Nikon announced the D7000 today. Seen as a replacement for the D90, it has a higher resolution sensor (16.2MP), 1080p video recording and more autofocus points (39 to be exact). The D7000 also has a magnesium alloy body which is usually only found in higher end cameras.
The D7000 will come with the AF-S DX 18-105mm f/3.5-5.6G ED VR, which is the same kit lens offered with the D90. The kit lens is a well-rounded and nice walkabout lens. It has a nice zoom range which will easily cover all your photography needs on a holiday. An upgrade from this would be the Nikon 18-200mm f/3.5-5.6G AF-S ED VR II Telephoto Zoom Lens. Nothing else beats the Nikon 18-200mm in terms of coverage. It’s the only lens you will need to bring on a holiday.
Button layouts are very similar to the D90, except for the extra drive mode select dial on the left and a dedicated video recording button. The D7000 sports the same 3 inch high-resolution LCD as the D90, with up to 170 deg viewing angle.
A list of new features are as follows:
- Higher resolution sensor (16.2MP vs. 12.3MP)
- Choice of 12-bit or 14-bit NEF (RAW)
- 1080p HD movie mode
- Limited movie editing functionality
- AF possible during video shooting (but we’re not over-optimistic on this score)
- Live View switch (basically the same as D3100)
- Faster AF in live view mode.
- Twin SD card slots
- Non-CPU lens data function (allows registration of up to 9 non-G lenses with manual apertures)
- Magnesium alloy body shell
- Wider ISO span (100-25,600 including ‘H1′ and ‘H2′)
- Newly developed 39-point AF system
- ‘Quiet’ single frame advance mode
- ‘Proper’ mirror lock-up (as distinct from ‘exposure delay mode’)
- Lockable drive mode dial
- Higher maximum frame rate (6fps) with a Continuous Lo shooting option (1-5fps)
- 100% viewfinder
- Choice of 12-bit or 14-bit NEF (RAW) recording in compressed or lossless compressed formats
- Up to 9 ‘non-CPU’ lenses can be registered (same as D300s/D3s/D3X)
- New EN-EL15 lithium-ion battery
- New MB-D11 battery pack (magnesium alloy construction)
Notable features include the ability to shoot up to ISO25,600, in-camera video editing, twin SD card slots, support for non-CPU lenses, and the higher continuous shooting speed (6fps). Personally I would love to be able to shoot at a higher ISO for those low light conditions. Other new features such as the 39-point AF is useless to me. With 11-AF points on my D90, I only use 3 of them; center, left and right. For subjects that are not within those focus points, I just do a focus-lock and recompose.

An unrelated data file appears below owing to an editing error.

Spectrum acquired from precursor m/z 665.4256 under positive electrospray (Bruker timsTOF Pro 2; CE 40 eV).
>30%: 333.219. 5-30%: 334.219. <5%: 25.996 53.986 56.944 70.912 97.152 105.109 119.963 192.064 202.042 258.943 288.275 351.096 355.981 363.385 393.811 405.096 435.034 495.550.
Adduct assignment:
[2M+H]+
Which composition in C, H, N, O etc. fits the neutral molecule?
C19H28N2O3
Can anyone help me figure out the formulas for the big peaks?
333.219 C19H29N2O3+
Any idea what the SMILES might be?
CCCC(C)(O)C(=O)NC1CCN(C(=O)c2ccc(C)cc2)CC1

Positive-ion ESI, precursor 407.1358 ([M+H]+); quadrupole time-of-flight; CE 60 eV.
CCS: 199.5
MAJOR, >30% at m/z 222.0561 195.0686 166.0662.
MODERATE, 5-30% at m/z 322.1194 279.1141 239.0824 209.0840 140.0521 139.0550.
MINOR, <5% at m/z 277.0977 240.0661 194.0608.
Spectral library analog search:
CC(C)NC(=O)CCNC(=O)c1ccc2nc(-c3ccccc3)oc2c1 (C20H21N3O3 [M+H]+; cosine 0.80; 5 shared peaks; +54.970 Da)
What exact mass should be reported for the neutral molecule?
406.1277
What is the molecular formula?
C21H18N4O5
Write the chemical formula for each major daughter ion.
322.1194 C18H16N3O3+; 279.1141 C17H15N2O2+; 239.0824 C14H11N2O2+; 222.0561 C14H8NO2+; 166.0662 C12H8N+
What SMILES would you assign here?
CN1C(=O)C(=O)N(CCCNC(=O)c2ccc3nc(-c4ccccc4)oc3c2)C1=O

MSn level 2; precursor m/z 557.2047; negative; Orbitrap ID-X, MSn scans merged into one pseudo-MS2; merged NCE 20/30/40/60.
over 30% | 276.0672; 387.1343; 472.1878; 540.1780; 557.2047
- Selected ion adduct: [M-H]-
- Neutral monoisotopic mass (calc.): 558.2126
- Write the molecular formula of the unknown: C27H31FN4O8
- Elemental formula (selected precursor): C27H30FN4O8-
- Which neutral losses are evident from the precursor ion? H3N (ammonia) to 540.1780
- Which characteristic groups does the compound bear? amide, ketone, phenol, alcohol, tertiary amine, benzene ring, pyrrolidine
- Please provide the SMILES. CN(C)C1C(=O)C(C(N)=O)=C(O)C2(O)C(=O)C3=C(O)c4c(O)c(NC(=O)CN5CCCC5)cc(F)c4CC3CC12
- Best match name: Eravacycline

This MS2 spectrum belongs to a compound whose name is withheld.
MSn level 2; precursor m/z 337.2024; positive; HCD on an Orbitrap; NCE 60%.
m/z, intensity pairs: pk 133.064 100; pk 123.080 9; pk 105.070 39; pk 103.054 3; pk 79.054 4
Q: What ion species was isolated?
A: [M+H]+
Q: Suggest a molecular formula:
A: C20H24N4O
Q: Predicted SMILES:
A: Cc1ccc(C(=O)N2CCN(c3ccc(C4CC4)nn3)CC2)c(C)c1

Also I won’t feel the difference between 12-bit and 14-bit RAW because I never shot RAW. RAW are for people who have too much time in the studio and can’t spend a little more time on the field to get the exposure and white balance right. And it takes up too much space and processing time. I only shoot JPEG Large, Normal or Fine.
Megapixels and video functions are not too important unless you shoot for a magazine or if you’re a video producer.
It is interesting to note that the D7000 uses a new battery and a new battery grip, different from the D90. The battery grip is of magnesium alloy construction too.
Twin SD card slots gives you the flexibility on how you want to store your photos and videos.
While the D7000 may look similar to the D90, but that’s where the similarity ends. The D7000 has been cleverly designed to sit in between the D90 and the D300s. Now comes the dilemma in choosing between the D90 or the D7000.
If the D7000 is within your budget, the choice is obvious. A newer camera incorporates newer technologies and newer features which is almost always better than its predecessor.
However if you are budget-conscious, the D90 is certain to drop in price and it will serve you well for many years to come.